As for the first of the two presumed parallels to John 14:30, John 12:31—which is not part of the Farewell Discourse—is set in the present tense, not in the future tense: “Now is the judgment of this world: now shall the prince of this world be cast out.” So how can “the prince of this world be cast out”—as of “now”—be reconciled with the future prediction: “for the prince of this world cometh” (John 14:30)? According to Strong’s Concordance, the adverb, νῦν (nýn, or nun), means: “of time: just now, even now; just at hand, immediately.”

The Greek word for “prince” (or “ruler”) here is the very same word is used for Jesus in Revelation 1:5a: “And from Jesus Christ, who is the faithful witness, and the first begotten of the dead, and the prince (Greek: ἄρχων, archōn) of the kings of the earth.”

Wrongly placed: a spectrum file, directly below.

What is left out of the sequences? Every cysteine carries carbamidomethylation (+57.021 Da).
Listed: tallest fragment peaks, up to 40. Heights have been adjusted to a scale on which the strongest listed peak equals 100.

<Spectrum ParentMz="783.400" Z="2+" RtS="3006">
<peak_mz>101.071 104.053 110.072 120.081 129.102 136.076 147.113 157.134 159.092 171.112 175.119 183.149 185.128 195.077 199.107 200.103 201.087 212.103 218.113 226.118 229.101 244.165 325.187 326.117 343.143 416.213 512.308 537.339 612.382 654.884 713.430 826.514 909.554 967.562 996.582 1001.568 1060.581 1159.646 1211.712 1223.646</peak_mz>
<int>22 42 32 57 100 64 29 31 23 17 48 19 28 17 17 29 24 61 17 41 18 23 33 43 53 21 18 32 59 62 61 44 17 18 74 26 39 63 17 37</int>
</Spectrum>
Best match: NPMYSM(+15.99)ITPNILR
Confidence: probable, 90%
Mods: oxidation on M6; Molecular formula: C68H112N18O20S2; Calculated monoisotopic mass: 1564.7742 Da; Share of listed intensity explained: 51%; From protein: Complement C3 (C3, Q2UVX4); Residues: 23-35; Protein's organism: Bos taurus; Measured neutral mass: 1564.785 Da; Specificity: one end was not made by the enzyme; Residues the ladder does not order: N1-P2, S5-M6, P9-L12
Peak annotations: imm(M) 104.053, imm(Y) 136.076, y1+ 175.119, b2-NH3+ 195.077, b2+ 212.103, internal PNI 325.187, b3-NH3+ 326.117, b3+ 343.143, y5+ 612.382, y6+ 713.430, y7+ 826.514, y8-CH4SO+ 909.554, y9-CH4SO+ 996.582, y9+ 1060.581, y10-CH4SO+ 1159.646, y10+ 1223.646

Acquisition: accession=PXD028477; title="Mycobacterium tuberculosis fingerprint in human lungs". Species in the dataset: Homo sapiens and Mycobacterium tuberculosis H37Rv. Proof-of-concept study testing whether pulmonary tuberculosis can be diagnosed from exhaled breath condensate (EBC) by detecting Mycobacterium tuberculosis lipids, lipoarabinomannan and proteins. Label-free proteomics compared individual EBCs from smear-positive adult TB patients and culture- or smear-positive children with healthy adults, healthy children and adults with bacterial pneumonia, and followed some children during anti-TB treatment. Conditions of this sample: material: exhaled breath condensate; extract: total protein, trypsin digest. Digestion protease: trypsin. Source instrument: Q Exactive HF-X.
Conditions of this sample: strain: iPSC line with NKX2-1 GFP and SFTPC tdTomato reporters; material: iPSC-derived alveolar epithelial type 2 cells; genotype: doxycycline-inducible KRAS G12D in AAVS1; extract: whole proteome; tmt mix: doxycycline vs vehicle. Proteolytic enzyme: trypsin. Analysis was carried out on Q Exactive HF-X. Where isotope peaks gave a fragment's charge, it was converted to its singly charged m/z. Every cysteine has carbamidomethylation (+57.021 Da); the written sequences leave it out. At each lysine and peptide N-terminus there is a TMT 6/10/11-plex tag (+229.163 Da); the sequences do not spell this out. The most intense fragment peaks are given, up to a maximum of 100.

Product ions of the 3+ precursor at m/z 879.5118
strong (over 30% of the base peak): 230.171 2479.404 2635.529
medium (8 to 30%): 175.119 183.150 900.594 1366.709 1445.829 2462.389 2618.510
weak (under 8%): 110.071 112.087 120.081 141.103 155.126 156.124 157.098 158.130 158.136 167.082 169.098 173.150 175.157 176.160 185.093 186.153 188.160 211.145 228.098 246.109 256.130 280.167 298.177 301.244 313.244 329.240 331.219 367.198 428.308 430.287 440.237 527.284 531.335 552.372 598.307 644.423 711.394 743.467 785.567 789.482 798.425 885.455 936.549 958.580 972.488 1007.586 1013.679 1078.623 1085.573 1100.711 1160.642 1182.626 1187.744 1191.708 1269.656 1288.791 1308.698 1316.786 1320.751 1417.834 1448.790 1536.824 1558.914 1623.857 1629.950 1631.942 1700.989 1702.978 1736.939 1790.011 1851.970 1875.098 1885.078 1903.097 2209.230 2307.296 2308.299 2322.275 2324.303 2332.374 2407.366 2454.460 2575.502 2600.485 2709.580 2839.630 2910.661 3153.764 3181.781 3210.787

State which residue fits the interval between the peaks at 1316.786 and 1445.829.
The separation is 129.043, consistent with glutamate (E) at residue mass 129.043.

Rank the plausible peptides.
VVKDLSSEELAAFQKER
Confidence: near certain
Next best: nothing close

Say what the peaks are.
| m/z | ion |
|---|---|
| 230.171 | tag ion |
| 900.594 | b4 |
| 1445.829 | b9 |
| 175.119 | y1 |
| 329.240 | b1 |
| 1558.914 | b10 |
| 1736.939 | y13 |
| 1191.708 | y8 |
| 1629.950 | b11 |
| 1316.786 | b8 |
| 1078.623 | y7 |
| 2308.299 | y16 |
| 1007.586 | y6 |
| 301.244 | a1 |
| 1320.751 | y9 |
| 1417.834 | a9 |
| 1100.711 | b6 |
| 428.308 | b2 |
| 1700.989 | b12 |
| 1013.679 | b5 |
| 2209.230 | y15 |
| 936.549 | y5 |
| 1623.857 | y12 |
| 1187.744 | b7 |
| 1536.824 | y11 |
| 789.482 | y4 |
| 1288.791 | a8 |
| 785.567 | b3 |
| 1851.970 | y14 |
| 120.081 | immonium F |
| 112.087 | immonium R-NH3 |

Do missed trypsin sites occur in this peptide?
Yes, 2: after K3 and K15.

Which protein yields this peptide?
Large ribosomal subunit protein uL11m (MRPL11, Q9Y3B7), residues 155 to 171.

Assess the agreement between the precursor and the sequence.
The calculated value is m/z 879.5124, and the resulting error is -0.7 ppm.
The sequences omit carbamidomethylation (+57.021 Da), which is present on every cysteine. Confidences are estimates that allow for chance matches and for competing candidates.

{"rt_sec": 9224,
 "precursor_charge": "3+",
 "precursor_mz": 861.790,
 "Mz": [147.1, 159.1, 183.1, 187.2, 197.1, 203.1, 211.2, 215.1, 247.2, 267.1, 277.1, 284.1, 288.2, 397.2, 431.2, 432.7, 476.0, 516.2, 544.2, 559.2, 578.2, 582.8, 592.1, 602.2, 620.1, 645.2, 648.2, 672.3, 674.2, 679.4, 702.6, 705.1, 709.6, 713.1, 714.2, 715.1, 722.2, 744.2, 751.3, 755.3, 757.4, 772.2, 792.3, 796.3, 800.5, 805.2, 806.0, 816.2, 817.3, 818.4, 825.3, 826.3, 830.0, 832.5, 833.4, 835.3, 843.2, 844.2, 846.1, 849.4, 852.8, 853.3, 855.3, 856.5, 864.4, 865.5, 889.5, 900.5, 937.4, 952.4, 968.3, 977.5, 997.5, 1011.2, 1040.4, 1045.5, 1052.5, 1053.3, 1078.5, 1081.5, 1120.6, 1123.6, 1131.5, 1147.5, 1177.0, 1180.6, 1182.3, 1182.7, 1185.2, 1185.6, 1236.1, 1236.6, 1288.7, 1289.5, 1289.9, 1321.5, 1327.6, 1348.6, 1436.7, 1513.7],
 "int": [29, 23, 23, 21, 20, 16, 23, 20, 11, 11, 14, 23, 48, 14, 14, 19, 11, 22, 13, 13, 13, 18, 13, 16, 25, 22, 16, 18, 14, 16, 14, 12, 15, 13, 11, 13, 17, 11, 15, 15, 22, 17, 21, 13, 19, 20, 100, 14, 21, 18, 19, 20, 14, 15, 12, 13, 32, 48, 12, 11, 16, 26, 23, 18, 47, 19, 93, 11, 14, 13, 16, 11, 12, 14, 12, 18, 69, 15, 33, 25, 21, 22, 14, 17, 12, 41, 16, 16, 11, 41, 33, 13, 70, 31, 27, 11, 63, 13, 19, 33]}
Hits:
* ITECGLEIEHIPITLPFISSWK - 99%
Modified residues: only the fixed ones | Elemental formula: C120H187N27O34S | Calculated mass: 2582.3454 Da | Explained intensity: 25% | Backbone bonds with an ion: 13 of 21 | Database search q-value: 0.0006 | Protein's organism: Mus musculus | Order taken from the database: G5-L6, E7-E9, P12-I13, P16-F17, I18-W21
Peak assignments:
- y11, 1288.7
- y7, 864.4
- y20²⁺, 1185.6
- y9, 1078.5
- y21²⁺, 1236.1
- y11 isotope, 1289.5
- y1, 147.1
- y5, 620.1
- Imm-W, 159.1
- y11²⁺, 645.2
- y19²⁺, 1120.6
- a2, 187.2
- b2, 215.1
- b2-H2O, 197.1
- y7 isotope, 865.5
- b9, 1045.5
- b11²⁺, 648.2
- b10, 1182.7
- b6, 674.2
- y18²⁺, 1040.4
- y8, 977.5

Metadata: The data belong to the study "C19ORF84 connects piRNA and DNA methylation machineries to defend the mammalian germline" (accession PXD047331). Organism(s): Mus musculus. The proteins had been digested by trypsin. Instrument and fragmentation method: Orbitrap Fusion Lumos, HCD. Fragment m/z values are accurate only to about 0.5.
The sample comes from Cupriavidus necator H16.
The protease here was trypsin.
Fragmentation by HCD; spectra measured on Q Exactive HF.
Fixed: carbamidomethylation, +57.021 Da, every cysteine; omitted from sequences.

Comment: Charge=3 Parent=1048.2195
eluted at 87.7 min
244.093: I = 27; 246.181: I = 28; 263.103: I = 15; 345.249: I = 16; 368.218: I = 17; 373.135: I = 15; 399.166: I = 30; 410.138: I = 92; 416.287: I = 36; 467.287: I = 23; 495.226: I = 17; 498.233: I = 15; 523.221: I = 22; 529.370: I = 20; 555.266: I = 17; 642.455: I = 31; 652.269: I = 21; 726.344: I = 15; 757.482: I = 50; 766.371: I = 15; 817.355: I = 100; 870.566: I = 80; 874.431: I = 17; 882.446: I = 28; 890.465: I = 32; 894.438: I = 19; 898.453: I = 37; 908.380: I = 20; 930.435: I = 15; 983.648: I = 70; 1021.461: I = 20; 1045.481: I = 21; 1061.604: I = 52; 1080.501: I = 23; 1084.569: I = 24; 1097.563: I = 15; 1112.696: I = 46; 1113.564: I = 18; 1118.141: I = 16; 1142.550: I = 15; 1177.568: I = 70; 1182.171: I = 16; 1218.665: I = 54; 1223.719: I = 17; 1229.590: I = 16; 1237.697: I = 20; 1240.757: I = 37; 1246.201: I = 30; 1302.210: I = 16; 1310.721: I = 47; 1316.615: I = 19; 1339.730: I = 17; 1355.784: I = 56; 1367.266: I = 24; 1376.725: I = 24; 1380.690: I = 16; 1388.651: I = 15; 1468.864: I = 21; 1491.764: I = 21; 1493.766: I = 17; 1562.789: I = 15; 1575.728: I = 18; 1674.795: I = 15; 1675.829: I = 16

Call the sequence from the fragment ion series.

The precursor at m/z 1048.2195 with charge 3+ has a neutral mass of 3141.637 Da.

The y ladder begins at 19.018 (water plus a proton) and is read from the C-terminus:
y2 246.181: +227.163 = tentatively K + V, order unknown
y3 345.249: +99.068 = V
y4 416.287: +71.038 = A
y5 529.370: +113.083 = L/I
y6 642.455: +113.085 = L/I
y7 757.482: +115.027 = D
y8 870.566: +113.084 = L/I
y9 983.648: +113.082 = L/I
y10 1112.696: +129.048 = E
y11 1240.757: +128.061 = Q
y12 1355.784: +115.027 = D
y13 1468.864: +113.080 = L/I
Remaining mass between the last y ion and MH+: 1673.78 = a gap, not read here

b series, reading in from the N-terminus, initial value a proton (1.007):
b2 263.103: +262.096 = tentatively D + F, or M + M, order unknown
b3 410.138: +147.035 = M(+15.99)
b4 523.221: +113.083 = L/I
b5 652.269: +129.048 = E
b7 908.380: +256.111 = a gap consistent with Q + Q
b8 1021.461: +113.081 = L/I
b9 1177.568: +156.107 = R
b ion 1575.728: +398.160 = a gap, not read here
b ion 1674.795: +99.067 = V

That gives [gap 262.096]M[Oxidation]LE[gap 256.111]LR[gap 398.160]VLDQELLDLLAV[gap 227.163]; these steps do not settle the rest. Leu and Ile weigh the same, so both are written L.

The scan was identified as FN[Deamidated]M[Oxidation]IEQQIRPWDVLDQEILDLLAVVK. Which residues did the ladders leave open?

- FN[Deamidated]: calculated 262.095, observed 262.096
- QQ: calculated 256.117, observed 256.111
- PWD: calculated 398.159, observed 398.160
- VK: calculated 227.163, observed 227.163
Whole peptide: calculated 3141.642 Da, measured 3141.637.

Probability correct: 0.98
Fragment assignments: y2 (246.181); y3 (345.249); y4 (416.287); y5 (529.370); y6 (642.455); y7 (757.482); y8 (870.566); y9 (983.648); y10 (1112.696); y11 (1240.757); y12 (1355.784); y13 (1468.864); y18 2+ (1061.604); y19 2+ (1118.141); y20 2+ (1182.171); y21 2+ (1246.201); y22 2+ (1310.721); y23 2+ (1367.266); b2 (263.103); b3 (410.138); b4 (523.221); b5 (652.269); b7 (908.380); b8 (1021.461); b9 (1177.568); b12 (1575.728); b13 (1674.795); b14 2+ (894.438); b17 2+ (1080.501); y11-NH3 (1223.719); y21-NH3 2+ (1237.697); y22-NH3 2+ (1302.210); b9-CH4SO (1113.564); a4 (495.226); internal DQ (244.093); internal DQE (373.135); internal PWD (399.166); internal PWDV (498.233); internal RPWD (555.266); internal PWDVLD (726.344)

This reading is consistent with Matthew 12:26: “And if Satan cast out Satan, he is divided against himself; how shall then his kingdom stand?” – Matthew 12:26.

So, depending on context, the Greek word “archōn” can refer to Christ (john 14:30; Rev. 1:15), or to Satan (12:31; John 16:11), or to an earthly ruler.

The other “parallel” to John 14:30 is said to be John 16:11, is actually in the past tense: “Of judgment, because the prince of this world is judged (κέκριται, kekritai).” – John 16:11.

Here, the literal meaning of the verb “kekritai” is “has been judged.” As explained by Strong’s Concordance, what Jesus means is this:

… of the devil it is said ὁ ἄρχων τοῦ κόσμου τούτουκέκριται, because the victorious cause of Christ has rendered the supreme wickedness of Satan evident to all, and put an end to his power to dominate and destroy, John 16:11.